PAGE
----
The Supreme Court Expands Retaliation Protections To Third Party Family Members


By Bradley Adler
In an opinion released on January 24, 2011, the Supreme Court held that third parties may have a cause of action for retaliation under Title VII if they suffer an adverse employment action due to their connection with a person who has filed an EEOC Charge.  Thompson v. N. Am. Stainless, LP, 09-291, 2011 WL 197638 (U.S. Jan. 24, 2011).
In this case, an employee, Miriam Regaldo, filed a charge of discrimination against her employer alleging sex discrimination.  Less than a month later, Ms. Regaldo’s fiancé, Eric Thompson, was terminated.  Mr. Thompson filed an EEOC Charge alleging that he was fired in order to retaliate against Ms. Regaldo for filing her EEOC Charge.  The Sixth Circuit Court of Appeals dismissed the case because Mr. Thompson did not himself “engage in any statutorily protected activity” and sought protection under Title VII solely based on his close association with his fiancé.
The Supreme Court of the United States, in an opinion authored by Justice Scalia, disagreed with the Sixth Circuit and found that Thompson was protected from retaliation based on his association with someone who had engaged in protected activity.  The Court, relying upon its increasingly broad interpretation of the retaliation provisions of Title VII under Burlington Northern v. White, concluded that taking an adverse employment action against a close relative of someone who had engaged in protected activity would have the effect of dissuading reasonable workers from engaging in protected activity.  In this case, for instance, the Court noted it had “little difficulty” in concluding that a reasonable worker would be dissuaded from filing an EEOC Charge if he or she knew that their fiancé would be fired.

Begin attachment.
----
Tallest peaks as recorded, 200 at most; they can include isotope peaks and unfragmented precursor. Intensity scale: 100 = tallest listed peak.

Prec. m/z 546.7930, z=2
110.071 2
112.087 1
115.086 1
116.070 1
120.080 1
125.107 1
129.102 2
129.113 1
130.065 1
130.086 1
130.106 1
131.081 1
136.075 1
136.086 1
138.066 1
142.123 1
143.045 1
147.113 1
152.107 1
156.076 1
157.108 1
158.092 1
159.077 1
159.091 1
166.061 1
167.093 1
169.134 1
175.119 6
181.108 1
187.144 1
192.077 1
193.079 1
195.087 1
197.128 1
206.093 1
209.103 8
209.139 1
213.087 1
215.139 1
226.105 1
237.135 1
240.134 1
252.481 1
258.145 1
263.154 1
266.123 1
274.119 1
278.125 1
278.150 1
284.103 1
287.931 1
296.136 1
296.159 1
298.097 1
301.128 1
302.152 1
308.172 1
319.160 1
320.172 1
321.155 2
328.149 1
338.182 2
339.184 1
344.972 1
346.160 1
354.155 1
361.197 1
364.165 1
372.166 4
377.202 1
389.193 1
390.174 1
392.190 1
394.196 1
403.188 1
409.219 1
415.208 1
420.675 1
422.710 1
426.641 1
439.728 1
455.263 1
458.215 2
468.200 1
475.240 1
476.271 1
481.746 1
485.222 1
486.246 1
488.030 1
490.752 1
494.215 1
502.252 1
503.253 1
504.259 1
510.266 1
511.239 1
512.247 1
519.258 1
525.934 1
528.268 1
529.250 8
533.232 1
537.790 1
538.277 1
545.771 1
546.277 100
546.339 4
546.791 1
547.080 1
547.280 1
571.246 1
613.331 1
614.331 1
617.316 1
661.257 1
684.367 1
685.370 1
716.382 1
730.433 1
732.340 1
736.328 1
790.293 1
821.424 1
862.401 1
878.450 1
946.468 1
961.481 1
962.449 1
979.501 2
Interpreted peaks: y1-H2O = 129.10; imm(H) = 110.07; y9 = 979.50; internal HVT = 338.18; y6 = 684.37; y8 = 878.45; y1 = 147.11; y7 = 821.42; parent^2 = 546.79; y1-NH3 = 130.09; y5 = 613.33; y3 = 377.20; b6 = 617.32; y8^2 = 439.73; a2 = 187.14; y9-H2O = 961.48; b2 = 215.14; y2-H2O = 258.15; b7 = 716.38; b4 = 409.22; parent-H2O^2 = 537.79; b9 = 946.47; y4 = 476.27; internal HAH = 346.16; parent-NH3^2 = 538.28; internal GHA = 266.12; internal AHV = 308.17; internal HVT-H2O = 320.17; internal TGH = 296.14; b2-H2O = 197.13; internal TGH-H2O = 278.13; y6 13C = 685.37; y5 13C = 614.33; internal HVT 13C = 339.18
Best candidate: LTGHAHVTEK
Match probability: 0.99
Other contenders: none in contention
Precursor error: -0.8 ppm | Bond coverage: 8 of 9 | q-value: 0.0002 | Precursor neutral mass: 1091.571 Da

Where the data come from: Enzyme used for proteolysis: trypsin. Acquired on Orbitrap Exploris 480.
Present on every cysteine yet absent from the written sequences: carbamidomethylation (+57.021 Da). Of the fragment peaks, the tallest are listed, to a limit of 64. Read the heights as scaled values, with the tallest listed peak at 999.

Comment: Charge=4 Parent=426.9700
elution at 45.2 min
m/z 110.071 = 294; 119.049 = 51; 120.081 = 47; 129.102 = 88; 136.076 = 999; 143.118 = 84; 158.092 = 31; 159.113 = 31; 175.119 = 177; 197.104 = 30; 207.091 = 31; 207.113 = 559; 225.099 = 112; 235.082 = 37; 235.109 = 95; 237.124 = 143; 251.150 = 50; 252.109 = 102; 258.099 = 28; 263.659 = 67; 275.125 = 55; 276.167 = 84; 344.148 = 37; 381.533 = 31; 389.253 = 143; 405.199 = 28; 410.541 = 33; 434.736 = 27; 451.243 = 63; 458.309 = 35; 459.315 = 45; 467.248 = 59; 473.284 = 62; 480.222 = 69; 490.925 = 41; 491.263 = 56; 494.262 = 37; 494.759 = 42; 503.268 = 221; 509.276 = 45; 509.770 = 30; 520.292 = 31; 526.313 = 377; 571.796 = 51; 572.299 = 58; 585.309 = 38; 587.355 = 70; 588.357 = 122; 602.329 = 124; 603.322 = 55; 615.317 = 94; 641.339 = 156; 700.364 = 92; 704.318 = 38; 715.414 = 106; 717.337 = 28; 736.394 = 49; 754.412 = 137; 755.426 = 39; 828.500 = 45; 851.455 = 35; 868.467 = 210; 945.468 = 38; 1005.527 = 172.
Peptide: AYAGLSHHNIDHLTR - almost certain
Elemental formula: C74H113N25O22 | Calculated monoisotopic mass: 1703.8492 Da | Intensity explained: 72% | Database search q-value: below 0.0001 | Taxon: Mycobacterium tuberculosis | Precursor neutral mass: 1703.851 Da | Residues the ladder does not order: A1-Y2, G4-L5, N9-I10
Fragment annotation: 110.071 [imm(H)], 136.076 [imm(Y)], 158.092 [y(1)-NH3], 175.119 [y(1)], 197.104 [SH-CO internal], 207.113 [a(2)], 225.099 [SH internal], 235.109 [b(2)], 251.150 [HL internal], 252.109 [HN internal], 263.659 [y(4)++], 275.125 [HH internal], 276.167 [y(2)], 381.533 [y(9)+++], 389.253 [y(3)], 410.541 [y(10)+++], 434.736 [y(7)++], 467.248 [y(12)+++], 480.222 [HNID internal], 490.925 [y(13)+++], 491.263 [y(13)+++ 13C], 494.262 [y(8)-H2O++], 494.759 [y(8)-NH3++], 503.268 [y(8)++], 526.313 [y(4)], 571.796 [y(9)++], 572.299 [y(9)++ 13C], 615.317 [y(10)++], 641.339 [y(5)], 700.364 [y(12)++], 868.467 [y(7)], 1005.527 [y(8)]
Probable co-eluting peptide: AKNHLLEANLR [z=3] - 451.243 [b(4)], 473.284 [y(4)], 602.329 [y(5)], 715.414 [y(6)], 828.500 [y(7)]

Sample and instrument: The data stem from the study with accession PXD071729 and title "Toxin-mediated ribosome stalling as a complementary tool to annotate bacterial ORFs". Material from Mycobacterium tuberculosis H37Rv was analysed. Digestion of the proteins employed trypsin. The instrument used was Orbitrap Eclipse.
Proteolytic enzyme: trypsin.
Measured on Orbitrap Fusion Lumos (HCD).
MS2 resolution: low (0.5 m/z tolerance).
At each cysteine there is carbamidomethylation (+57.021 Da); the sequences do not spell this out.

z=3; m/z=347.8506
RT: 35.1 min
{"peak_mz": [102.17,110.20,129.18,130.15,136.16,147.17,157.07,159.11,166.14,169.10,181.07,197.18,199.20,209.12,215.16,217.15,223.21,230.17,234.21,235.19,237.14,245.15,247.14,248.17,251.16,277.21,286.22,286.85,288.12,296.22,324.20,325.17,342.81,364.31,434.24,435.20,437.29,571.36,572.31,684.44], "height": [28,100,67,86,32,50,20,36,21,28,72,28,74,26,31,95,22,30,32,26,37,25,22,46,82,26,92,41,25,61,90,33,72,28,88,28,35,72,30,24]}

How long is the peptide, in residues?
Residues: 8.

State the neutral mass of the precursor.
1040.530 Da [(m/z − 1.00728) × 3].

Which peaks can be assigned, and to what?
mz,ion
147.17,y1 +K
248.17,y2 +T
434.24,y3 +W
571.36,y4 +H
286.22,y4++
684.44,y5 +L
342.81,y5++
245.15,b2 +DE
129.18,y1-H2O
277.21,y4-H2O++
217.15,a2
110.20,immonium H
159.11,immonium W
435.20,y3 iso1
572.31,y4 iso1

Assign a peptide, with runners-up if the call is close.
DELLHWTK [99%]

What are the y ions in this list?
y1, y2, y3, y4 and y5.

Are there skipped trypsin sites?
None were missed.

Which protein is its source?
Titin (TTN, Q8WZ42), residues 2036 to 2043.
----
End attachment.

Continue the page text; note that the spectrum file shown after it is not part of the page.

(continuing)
In ruling, the Supreme Court addressed the main concern with affording a fiancé protection under Title VII.  The company argued that allowing a fiancé to sue would open the floodgates to retaliation lawsuits from everyone with any connection to a complaining employee.  The Court stated, however, that “we do not think [this concern] justifies a categorical rule that third-party reprisals do not violate Title VII.”
Interestingly, the Court declined to identify a fixed class of relationships for which third-party retaliatory acts are unlawful.  Instead, the Court stated that it will “depend on the particular circumstances” and further elaborated that “firing a close family member will almost always meet the standard, and inflicting a milder reprisal on a mere acquaintance will almost never do so.”
While this ruling is not particularly surprising, the Supreme Court’s refusal to define a class of third parties who may sue under this theory is curious.  The Court’s ambiguous comment about the level of relationship and the type of employment action required to create a cause of action leaves employers in a realm of unknown.  While it seems clear that typical low-level disciplinary actions (such as a written warning) of a friend probably will not be enough to support a retaliation claim, it is uncertain how courts will rule if, for instance, a mere acquaintance is terminated.  This void will have to be filled by Court decisions in the future.
In any event, this case serves as a good reminder that employers must remain cognizant of the actions they take once an employee has engaged in protected activity.  As with any other disciplinary decision, employers should carefully evaluate whether the action they are going to take, whether against an employee who has filed an EEOC Charge or a close relative of that person, is consistent with their typical disciplinary protocol.